Volunteering at an orphanage in Nepal : to do or not to do.
When you wish to go to Nepal and you think you might like to become a volunteer there will be hundreds of different projects to choose from. However, when you look for volunteering related information online, you might come across a multitude of articles warning you against becoming a volunteer at an orphanage. Reason being, there are way too many wrong type of orphanages across Nepal, where children are being sold by their parents or trafficked from the villages into a business organization making profit from the orphanage status. It is important to be aware of this issue and careful not to contribute to this industry but, in my opinion, it doesn't mean that your help is not needed. There are still genuine children's homes in Nepal with kids waiting for love and attention.
My take on volunteering at a children's home in Nepal.
I arrive to Kathmandu at 9:30pm. This is my first time in Asia. I have no expectations but coming out of the airport I am still a little stunned by the fuss outside of it. There is a crowd of what seems at first sight like a couple of hundreds of people. The crowd is loud shouting out ''Taxi'' or ''Kathmandu''. It takes me a few moments to notice a sign with my name and recognize Sujan, who was picking me up from the airport but before I do, I am approached by a lad who offers to get me a taxi. I refuse politely and walk in the direction of Sujan, to my surprise, so does the lad. They say a few words to each other which makes me think, they are acquainted, especially when he starts following us in the direction of the taxi. He opens my door and wishes to help me with my bag. ''Is he your friend?'' I ask Sujan. ''No, he just wants to get some money from you'' he tells me. And off we drive into the dark streets of Kathmandu.There is no or very few street lights on our way so I can only see the road in a narrow strip of light projected by the taxi. After a 30 minute ride we get off into the pitch dark mud road and I follow Sujan through a slim passage, across a courtyard and inside a wooden door. The house is already asleep, we are only greeted by friendly tail wiggles of 3 sleepy dogs and I am left to get some rest in a small but cozy room on the top floor of the ''Innovative Social Center and Children's Home Nepal''. Next morning I am woken up by the noise of children laughing, dogs barking and women shouting across the yard. It is 6am and it's a perfect time to become a volunteer!
As I walk down the stairs I am greeted by 11 tight hugs and a collective ''Good morning, Sister!''. I meet and get surrounded by 11 wonderful children of the Children's Home Nepal. For the next 2 weeks I became a part of a big loving Nepali family, living with them and learning from them every day. The volunteer routine consists of waking the kids up at 6:30 am (sometimes I was the one they were waking up), making sure they clean up their rooms, finish off their homework, help with the chores around the house, the girls would help in the kitchen, the boys would bring the water from the yard. After breakfast we walk the kids to the school bus and wish them a good day. Kids go to school 6 days a week, Saturdays and every 3rd Sunday are free. When the children get home from school, we help them with their homework, play some games, dance, paint or do some handcraft, meditate and the house falls asleep after the dinner. Every day I watched these kids and admired how caring of one another they were, how obedient, how eager to learn.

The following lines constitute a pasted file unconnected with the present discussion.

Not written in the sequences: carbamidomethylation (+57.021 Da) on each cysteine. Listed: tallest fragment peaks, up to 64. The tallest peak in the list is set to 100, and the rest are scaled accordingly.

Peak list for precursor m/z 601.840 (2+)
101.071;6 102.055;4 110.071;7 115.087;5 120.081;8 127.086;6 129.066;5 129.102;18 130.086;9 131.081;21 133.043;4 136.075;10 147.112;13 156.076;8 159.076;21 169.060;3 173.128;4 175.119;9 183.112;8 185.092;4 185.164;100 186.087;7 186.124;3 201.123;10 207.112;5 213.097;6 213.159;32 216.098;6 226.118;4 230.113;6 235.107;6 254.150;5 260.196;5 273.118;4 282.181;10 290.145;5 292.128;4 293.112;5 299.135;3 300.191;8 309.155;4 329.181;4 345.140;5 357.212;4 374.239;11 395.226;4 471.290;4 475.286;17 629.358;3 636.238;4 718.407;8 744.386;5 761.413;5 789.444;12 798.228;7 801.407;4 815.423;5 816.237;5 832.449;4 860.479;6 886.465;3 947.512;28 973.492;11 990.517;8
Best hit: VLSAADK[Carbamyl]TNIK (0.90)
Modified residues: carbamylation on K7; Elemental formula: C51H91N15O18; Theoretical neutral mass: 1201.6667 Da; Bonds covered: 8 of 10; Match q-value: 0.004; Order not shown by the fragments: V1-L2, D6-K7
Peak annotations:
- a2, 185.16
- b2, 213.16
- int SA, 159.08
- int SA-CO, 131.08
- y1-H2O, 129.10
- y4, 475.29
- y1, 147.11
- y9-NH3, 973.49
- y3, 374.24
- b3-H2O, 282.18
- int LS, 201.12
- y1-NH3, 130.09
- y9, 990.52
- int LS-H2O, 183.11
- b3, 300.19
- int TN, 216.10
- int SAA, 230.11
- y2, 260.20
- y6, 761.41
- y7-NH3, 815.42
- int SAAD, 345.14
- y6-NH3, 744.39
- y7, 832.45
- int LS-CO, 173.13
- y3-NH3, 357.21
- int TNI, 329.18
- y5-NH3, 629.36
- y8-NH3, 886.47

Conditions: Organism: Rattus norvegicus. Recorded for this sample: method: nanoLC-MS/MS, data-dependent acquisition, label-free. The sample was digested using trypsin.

The Innovative Social Center and The Children's Home Nepal have been founded and run by Periyar Family tree years ago. The Father of the Family is serving the Nepali army and is currently a volunteer at the UN in Sudan. Thus the responsibility of the Mommy, younger sister, 11 kids, 2 grandparents and 3 dogs lies on the shoulders of Sujan, who himself is only 22 years of age.
Sujan is studying to become an Engineer, it will be a useful profession in the future since his 10 year plan includes a construction of a boarding school for the orphans and the underprivileged children of Kathmandu. At his young age Sujan is the director of the charitable organization called Innovative Social Center, which not only takes care of his Family run Children's Home but constantly seeks other ways to help the children of Nepal. During my stay on this project we have gone together to visit two other children's homes in Kathmandu to offer help, bring food, donate clothes and spend some time with the children. age.
There is a school in the beautiful Nuwakot district (30 km away from Kathmandu) that was destroyed during the earthquake of 2015. Sujan helped building a temporary bamboo construction to host the school with it's 65 pupils and is currently sponsoring 10 of the poorest children's education at this school.
Sujan's mind is always full of ideas about new projects, among which is the medical base-camp he is currently working on. He had contacted a medical clinic which, together with medical volunteers will form a team insuring regular health check-ups for the street children and the children's homes of Kathmandu. In order to support the activity of this organization, Sujan relies on the volunteer weekly contribution but also constantly works on fund-raising initiatives such as producing hammocks, necklaces and T-shirts to sell.
Personally, I consider myself lucky to have met Sujan as he is one of kindest most caring and generous people I know. Sujan says ''I want to become a Millionaire''. How greedy of him one might think. But then he adds ''Then I could help a million people in need!''.
If you wish to know more about the Innovative Social Centre or help them in any way, please check out their web page or contact Sujan directly on Facebook.